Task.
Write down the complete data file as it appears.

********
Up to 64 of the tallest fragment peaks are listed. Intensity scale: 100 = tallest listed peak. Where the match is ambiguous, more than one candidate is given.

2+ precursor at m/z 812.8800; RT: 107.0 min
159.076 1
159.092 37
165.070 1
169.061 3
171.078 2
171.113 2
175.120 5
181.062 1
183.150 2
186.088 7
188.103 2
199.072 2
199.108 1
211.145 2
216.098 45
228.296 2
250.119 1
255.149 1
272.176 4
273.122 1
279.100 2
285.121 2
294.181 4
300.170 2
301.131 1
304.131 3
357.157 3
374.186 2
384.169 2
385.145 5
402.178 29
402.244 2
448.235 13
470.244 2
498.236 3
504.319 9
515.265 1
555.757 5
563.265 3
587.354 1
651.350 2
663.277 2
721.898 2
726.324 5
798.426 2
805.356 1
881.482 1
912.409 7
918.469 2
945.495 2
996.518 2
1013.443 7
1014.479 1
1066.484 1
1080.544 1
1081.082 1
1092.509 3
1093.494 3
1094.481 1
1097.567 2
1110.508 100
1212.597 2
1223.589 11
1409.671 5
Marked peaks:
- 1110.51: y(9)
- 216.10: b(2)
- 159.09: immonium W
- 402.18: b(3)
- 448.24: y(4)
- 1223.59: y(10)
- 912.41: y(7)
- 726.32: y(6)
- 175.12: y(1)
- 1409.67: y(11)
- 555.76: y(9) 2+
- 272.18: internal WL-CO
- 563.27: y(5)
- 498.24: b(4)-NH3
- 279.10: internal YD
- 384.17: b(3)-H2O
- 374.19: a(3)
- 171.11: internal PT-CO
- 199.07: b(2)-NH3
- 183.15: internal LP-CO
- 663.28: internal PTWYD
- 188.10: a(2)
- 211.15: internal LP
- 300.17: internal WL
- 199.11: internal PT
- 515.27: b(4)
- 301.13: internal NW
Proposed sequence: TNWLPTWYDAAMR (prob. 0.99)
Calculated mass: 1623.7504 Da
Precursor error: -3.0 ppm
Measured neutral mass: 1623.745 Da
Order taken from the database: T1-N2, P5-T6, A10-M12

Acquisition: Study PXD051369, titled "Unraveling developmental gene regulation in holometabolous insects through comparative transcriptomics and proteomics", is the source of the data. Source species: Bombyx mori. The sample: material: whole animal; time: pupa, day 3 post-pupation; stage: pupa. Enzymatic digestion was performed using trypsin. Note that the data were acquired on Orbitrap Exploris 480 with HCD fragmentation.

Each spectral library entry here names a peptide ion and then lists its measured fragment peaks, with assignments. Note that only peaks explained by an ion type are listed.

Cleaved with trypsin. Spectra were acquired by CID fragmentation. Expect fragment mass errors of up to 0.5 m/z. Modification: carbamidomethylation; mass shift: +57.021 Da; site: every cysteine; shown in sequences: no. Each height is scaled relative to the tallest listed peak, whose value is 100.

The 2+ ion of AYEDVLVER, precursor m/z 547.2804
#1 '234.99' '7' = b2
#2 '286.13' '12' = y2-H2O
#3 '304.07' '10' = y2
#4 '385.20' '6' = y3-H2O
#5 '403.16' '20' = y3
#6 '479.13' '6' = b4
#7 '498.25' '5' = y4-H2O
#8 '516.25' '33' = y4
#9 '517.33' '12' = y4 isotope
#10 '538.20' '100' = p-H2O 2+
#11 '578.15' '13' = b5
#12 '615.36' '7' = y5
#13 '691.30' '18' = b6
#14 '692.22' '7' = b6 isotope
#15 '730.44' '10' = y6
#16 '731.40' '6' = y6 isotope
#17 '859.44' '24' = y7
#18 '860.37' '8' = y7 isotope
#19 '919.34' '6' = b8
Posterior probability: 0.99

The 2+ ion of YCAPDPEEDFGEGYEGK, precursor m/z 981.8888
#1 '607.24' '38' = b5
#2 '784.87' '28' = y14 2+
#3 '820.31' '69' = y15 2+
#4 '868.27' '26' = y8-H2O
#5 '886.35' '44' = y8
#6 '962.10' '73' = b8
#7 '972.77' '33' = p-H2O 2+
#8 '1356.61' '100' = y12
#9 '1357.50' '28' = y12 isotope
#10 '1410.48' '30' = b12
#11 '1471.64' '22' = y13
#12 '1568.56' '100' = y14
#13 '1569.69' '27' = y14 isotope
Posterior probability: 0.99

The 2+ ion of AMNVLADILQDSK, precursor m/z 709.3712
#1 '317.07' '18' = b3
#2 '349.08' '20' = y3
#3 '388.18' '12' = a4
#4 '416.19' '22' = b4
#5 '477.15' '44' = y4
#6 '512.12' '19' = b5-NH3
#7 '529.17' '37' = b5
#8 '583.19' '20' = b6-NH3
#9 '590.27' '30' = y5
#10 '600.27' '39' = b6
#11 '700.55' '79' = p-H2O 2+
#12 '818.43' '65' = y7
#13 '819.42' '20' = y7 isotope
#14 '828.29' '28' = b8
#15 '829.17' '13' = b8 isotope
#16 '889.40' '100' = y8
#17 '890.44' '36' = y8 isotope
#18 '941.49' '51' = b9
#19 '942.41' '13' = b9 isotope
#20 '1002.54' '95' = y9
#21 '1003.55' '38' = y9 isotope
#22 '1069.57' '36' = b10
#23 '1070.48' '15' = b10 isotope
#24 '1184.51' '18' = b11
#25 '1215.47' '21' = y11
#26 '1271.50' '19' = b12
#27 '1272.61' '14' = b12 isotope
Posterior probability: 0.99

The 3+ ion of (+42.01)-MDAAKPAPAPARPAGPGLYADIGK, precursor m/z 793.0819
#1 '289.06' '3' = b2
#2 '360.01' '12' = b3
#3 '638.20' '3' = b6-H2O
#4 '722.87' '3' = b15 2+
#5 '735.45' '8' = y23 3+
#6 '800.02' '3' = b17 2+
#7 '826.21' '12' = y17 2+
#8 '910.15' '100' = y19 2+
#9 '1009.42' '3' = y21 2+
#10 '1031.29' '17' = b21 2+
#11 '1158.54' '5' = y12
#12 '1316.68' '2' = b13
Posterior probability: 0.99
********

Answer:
Up to 64 of the tallest fragment peaks are listed. Intensity scale: 100 = tallest listed peak. Where the match is ambiguous, more than one candidate is given.

2+ precursor at m/z 812.8800; RT: 107.0 min
159.076 1
159.092 37
165.070 1
169.061 3
171.078 2
171.113 2
175.120 5
181.062 1
183.150 2
186.088 7
188.103 2
199.072 2
199.108 1
211.145 2
216.098 45
228.296 2
250.119 1
255.149 1
272.176 4
273.122 1
279.100 2
285.121 2
294.181 4
300.170 2
301.131 1
304.131 3
357.157 3
374.186 2
384.169 2
385.145 5
402.178 29
402.244 2
448.235 13
470.244 2
498.236 3
504.319 9
515.265 1
555.757 5
563.265 3
587.354 1
651.350 2
663.277 2
721.898 2
726.324 5
798.426 2
805.356 1
881.482 1
912.409 7
918.469 2
945.495 2
996.518 2
1013.443 7
1014.479 1
1066.484 1
1080.544 1
1081.082 1
1092.509 3
1093.494 3
1094.481 1
1097.567 2
1110.508 100
1212.597 2
1223.589 11
1409.671 5
Marked peaks:
- 1110.51: y(9)
- 216.10: b(2)
- 159.09: immonium W
- 402.18: b(3)
- 448.24: y(4)
- 1223.59: y(10)
- 912.41: y(7)
- 726.32: y(6)
- 175.12: y(1)
- 1409.67: y(11)
- 555.76: y(9) 2+
- 272.18: internal WL-CO
- 563.27: y(5)
- 498.24: b(4)-NH3
- 279.10: internal YD
- 384.17: b(3)-H2O
- 374.19: a(3)
- 171.11: internal PT-CO
- 199.07: b(2)-NH3
- 183.15: internal LP-CO
- 663.28: internal PTWYD
- 188.10: a(2)
- 211.15: internal LP
- 300.17: internal WL
- 199.11: internal PT
- 515.27: b(4)
- 301.13: internal NW
Proposed sequence: TNWLPTWYDAAMR (prob. 0.99)
Calculated mass: 1623.7504 Da
Precursor error: -3.0 ppm
Measured neutral mass: 1623.745 Da
Order taken from the database: T1-N2, P5-T6, A10-M12

Acquisition: Study PXD051369, titled "Unraveling developmental gene regulation in holometabolous insects through comparative transcriptomics and proteomics", is the source of the data. Source species: Bombyx mori. The sample: material: whole animal; time: pupa, day 3 post-pupation; stage: pupa. Enzymatic digestion was performed using trypsin. Note that the data were acquired on Orbitrap Exploris 480 with HCD fragmentation.

Each spectral library entry here names a peptide ion and then lists its measured fragment peaks, with assignments. Note that only peaks explained by an ion type are listed.

Cleaved with trypsin. Spectra were acquired by CID fragmentation. Expect fragment mass errors of up to 0.5 m/z. Modification: carbamidomethylation; mass shift: +57.021 Da; site: every cysteine; shown in sequences: no. Each height is scaled relative to the tallest listed peak, whose value is 100.

The 2+ ion of AYEDVLVER, precursor m/z 547.2804
#1 '234.99' '7' = b2
#2 '286.13' '12' = y2-H2O
#3 '304.07' '10' = y2
#4 '385.20' '6' = y3-H2O
#5 '403.16' '20' = y3
#6 '479.13' '6' = b4
#7 '498.25' '5' = y4-H2O
#8 '516.25' '33' = y4
#9 '517.33' '12' = y4 isotope
#10 '538.20' '100' = p-H2O 2+
#11 '578.15' '13' = b5
#12 '615.36' '7' = y5
#13 '691.30' '18' = b6
#14 '692.22' '7' = b6 isotope
#15 '730.44' '10' = y6
#16 '731.40' '6' = y6 isotope
#17 '859.44' '24' = y7
#18 '860.37' '8' = y7 isotope
#19 '919.34' '6' = b8
Posterior probability: 0.99

The 2+ ion of YCAPDPEEDFGEGYEGK, precursor m/z 981.8888
#1 '607.24' '38' = b5
#2 '784.87' '28' = y14 2+
#3 '820.31' '69' = y15 2+
#4 '868.27' '26' = y8-H2O
#5 '886.35' '44' = y8
#6 '962.10' '73' = b8
#7 '972.77' '33' = p-H2O 2+
#8 '1356.61' '100' = y12
#9 '1357.50' '28' = y12 isotope
#10 '1410.48' '30' = b12
#11 '1471.64' '22' = y13
#12 '1568.56' '100' = y14
#13 '1569.69' '27' = y14 isotope
Posterior probability: 0.99

The 2+ ion of AMNVLADILQDSK, precursor m/z 709.3712
#1 '317.07' '18' = b3
#2 '349.08' '20' = y3
#3 '388.18' '12' = a4
#4 '416.19' '22' = b4
#5 '477.15' '44' = y4
#6 '512.12' '19' = b5-NH3
#7 '529.17' '37' = b5
#8 '583.19' '20' = b6-NH3
#9 '590.27' '30' = y5
#10 '600.27' '39' = b6
#11 '700.55' '79' = p-H2O 2+
#12 '818.43' '65' = y7
#13 '819.42' '20' = y7 isotope
#14 '828.29' '28' = b8
#15 '829.17' '13' = b8 isotope
#16 '889.40' '100' = y8
#17 '890.44' '36' = y8 isotope
#18 '941.49' '51' = b9
#19 '942.41' '13' = b9 isotope
#20 '1002.54' '95' = y9
#21 '1003.55' '38' = y9 isotope
#22 '1069.57' '36' = b10
#23 '1070.48' '15' = b10 isotope
#24 '1184.51' '18' = b11
#25 '1215.47' '21' = y11
#26 '1271.50' '19' = b12
#27 '1272.61' '14' = b12 isotope
Posterior probability: 0.99

The 3+ ion of (+42.01)-MDAAKPAPAPARPAGPGLYADIGK, precursor m/z 793.0819
#1 '289.06' '3' = b2
#2 '360.01' '12' = b3
#3 '638.20' '3' = b6-H2O
#4 '722.87' '3' = b15 2+
#5 '735.45' '8' = y23 3+
#6 '800.02' '3' = b17 2+
#7 '826.21' '12' = y17 2+
#8 '910.15' '100' = y19 2+
#9 '1009.42' '3' = y21 2+
#10 '1031.29' '17' = b21 2+
#11 '1158.54' '5' = y12
#12 '1316.68' '2' = b13
Posterior probability: 0.99